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Explain Indentity

By IFIAMME May 19, 2013 537 Words
The speaker of the poem declares that unlike other misguided souls who choose a disciplined life, he prefers to be a rowdy rebel. The unfortunate choice of comparing himself and others to plants demonstrates the poet’s lack of skill in poetry composition. The poem consists of five uneven verse paragraphs, which regarding the subject matter makes a perverse kind of sense. That it is pretending to be a poem at all then balances the sense in the negative. First Verse Paragraph

The speaker begins by setting up a dichotomy between himself and others. He never identifies the others, so the reader assumes that they are any other people whose philosophy disagrees with the speaker’s. The self-aggrandizing speaker declares, “Let them be as flowers, / always watered, fed, guarded, admired, / but harnessed to a pot of dirt.” The mixed metaphor within the simile exposes the poet as a poetaster. The speaker compares other people to flowers that grow in a pot of dirt by employing the simile “Let them be as flowers.” He then suggests that “as flowers” they receive care, but they lack freedom because they grow in “a pot of dirt.” Trying to wax poetic, the poet mixes a metaphor with the term “harness.” Suddenly, the flower morphs into a horse. Second Verse Paragraph

In the second verse paragraph, the speaker reveals his preference; instead of being a well-kept flower stuck in pot of dirt, he’d rather be a “tall, ugly weed, / clinging on cliffs, like an eagle / wind-wavering above high, jagged rocks.” The problem with the logic here is that the ugly weed in also “harnessed” to the dirt. The speaker thinks that the ugly weed would be “like an eagle,” but clearly, this is impossible. The eagle perching on the “jagged rocks” will eventually fly away, but the ugly weed will remain in place, just as the lovely, well-cared for flowers will remain in place. Third Verse Paragraph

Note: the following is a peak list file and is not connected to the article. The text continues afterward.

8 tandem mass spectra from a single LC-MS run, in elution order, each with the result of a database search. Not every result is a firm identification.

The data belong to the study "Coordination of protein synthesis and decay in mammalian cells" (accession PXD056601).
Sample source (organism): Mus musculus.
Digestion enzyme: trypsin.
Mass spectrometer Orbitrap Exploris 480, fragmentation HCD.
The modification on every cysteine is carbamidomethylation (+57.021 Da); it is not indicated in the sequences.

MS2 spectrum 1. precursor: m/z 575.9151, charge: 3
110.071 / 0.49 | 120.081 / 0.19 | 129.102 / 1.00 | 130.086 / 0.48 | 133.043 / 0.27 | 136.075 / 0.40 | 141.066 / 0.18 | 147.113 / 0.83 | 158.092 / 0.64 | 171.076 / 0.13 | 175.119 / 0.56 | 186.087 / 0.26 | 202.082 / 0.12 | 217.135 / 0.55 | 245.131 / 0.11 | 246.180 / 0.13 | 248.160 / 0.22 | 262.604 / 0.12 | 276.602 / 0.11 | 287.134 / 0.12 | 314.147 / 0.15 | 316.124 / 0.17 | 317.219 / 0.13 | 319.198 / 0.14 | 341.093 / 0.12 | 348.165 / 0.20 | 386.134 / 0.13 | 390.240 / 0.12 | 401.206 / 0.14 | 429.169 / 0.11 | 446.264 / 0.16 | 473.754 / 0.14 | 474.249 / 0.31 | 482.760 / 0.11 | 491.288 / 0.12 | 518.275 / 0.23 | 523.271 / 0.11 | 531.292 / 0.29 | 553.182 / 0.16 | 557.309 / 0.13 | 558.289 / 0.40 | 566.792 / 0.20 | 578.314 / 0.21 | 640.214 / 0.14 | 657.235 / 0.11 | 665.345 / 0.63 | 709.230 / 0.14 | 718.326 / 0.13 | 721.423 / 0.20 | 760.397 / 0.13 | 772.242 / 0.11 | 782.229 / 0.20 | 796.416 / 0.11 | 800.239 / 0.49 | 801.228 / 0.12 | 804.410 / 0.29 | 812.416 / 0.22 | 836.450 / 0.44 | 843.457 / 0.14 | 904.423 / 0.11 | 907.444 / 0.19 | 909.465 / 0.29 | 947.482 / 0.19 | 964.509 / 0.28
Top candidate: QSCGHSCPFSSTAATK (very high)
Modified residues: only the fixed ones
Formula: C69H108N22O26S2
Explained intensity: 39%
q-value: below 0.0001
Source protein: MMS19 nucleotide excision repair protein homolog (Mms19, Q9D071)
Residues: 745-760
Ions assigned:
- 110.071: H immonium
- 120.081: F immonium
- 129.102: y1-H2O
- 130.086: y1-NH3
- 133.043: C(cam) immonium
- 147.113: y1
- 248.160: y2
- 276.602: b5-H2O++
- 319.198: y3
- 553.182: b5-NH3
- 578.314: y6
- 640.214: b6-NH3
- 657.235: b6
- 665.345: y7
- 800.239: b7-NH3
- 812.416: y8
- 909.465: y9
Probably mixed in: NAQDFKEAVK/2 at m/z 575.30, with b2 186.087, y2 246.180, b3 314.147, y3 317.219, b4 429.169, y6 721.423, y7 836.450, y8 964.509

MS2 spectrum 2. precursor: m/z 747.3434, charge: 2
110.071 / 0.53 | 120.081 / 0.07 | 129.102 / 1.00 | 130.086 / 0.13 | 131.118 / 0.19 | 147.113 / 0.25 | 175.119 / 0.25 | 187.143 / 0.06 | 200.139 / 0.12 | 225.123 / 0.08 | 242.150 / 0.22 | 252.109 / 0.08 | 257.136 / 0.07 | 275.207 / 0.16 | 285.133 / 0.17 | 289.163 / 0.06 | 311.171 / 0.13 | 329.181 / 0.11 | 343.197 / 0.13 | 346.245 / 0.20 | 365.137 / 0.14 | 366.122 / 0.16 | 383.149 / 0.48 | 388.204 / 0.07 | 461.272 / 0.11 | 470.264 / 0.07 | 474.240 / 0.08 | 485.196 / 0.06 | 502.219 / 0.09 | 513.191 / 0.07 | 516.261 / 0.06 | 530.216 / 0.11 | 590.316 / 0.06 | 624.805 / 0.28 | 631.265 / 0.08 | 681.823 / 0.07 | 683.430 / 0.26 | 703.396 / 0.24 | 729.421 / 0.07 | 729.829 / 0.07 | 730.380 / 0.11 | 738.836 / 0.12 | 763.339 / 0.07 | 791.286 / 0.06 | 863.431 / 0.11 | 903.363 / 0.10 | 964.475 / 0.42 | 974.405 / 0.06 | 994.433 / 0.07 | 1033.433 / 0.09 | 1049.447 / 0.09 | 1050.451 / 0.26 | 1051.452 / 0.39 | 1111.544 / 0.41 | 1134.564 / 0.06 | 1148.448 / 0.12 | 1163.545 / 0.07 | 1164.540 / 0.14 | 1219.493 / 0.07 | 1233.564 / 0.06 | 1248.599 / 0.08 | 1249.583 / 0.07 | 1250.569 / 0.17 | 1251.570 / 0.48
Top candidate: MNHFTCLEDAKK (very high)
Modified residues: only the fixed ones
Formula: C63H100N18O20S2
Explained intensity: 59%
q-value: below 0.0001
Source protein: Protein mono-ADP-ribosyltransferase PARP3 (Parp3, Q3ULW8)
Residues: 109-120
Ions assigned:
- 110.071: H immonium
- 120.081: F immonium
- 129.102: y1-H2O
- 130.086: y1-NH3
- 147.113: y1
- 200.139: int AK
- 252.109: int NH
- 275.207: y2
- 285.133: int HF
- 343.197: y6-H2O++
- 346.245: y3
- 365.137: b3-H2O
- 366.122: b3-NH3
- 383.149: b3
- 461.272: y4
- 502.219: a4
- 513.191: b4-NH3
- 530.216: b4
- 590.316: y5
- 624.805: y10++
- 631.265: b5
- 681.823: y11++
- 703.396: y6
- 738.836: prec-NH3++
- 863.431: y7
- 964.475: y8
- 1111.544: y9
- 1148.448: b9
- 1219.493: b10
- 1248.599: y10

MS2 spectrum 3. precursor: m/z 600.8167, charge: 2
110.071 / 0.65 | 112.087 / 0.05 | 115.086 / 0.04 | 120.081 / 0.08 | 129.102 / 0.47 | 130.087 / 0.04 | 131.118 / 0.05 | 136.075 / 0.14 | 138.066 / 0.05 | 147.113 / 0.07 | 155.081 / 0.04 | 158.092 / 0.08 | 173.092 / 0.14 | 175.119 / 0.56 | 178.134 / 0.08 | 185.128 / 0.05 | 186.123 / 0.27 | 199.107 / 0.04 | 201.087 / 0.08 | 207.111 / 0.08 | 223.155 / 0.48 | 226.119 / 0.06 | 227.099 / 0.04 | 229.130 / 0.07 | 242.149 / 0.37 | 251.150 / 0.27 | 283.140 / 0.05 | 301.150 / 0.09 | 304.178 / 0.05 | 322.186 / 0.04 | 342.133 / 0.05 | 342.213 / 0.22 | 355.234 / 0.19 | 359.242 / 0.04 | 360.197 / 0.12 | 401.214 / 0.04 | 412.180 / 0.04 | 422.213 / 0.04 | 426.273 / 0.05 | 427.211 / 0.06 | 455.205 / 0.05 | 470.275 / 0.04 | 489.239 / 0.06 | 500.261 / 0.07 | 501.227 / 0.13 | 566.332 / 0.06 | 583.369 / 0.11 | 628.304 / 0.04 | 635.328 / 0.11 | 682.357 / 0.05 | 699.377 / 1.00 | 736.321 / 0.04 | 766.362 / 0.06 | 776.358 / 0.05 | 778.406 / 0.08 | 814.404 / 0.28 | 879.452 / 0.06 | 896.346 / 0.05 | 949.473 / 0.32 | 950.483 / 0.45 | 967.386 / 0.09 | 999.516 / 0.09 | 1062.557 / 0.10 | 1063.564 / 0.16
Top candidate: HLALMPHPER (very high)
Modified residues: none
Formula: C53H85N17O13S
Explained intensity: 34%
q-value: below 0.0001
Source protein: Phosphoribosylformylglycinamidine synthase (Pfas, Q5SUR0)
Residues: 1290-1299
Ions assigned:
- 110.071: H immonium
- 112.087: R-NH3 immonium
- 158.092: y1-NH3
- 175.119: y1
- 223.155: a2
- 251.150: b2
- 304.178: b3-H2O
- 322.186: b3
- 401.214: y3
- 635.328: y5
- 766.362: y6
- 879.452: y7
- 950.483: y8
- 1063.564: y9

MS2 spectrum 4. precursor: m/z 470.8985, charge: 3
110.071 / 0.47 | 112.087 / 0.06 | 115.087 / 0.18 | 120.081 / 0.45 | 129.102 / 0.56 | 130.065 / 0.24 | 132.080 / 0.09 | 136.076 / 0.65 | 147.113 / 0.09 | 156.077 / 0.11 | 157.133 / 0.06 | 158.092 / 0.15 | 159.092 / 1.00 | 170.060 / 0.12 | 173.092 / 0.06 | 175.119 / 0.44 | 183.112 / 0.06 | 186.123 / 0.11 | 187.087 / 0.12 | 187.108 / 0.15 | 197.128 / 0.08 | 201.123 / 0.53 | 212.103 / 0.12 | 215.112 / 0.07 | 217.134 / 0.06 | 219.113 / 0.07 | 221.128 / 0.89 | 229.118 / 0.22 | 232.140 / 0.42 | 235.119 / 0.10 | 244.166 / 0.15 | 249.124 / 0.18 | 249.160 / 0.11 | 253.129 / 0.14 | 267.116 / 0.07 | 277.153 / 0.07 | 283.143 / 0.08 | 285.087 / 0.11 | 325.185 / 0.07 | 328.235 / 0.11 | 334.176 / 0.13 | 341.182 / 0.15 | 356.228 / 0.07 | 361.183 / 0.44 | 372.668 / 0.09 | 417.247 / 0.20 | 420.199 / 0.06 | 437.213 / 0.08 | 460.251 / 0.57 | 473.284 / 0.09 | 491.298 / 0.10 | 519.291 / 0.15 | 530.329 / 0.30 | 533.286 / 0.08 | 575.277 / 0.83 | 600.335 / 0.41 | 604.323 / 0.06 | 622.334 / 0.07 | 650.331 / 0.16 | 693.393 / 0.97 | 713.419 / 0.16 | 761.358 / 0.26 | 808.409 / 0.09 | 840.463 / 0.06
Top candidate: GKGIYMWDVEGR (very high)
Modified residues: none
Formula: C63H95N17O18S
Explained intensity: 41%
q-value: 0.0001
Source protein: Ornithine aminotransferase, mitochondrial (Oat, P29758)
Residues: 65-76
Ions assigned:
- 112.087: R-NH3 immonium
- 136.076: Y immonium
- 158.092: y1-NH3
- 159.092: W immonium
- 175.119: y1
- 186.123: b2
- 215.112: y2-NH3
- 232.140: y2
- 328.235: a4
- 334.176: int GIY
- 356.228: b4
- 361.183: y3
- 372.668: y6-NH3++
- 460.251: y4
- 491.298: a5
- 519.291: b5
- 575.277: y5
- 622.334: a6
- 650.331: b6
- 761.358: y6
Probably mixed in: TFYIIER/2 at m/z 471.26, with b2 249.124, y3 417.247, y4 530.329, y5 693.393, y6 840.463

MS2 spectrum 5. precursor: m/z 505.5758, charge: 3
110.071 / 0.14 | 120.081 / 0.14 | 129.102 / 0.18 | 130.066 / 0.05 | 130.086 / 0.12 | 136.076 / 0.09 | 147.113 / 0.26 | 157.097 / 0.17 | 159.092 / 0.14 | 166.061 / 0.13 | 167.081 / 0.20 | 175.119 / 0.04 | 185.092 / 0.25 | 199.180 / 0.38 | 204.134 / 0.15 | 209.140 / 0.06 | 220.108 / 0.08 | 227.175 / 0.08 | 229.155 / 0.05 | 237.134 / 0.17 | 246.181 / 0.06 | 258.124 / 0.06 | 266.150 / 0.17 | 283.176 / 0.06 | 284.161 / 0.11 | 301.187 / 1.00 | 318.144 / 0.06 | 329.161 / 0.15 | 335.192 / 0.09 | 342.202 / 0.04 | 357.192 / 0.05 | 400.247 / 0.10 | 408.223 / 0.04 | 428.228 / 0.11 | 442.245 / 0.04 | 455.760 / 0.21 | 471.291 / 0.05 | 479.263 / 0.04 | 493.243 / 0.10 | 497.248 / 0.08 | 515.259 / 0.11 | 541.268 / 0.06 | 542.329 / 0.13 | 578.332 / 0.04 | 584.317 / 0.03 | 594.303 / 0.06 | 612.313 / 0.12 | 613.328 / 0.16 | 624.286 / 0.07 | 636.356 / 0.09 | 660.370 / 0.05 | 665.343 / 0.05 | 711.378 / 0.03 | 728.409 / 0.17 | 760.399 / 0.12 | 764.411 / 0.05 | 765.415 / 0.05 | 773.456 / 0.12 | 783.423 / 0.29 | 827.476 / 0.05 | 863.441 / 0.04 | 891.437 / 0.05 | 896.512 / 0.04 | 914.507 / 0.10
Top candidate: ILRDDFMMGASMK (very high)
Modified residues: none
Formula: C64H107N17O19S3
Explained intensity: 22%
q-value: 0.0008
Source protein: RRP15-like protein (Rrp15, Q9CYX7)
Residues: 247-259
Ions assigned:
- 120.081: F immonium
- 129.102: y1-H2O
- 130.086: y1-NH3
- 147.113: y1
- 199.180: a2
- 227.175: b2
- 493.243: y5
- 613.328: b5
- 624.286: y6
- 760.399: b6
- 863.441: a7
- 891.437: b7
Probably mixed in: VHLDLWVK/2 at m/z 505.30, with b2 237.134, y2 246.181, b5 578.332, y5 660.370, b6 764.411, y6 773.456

The speaker then describes what he wishes for himself as an ugly weed; he be able to break “through the surface of stone.” His saxifrage-like existence would allow him “to live, to feel exposed to the madness / of the vast, eternal sky.” He then asserts the vague notion of being “swayed by the breezes of an ancient sea.” These breezes would carry “[his] soul, [his] seed” to an equally vague place “the mountains of time or into the abyss of the bizarre.” Fourth Verse Paragraph

The opening two lines of the fourth verse paragraph contain an error that obstructs meaning: “I'd rather be unseen, and if / then shunned by everyone, / than to be a pleasant-smelling flower.” Leaving out “and if” or perhaps changing it to “or” clarifies the structure. But because the poet has inserted that phrase, the reader cannot be sure of the exact meaning. Nevertheless, the speaker makes the claim in this verse paragraph that he’d rather be “unseen” (or “shunned by everyone”) than be “a pleasant-smelling flower,” to be “praised, handled, and plucked / by greedy, human hands.” Fifth Verse Paragraph

Finally, the speaker asserts that he’d rather stink than smell pleasant. He assumes that a stinky “tall, ugly weed” has more freedom than a “fragrant lilac.”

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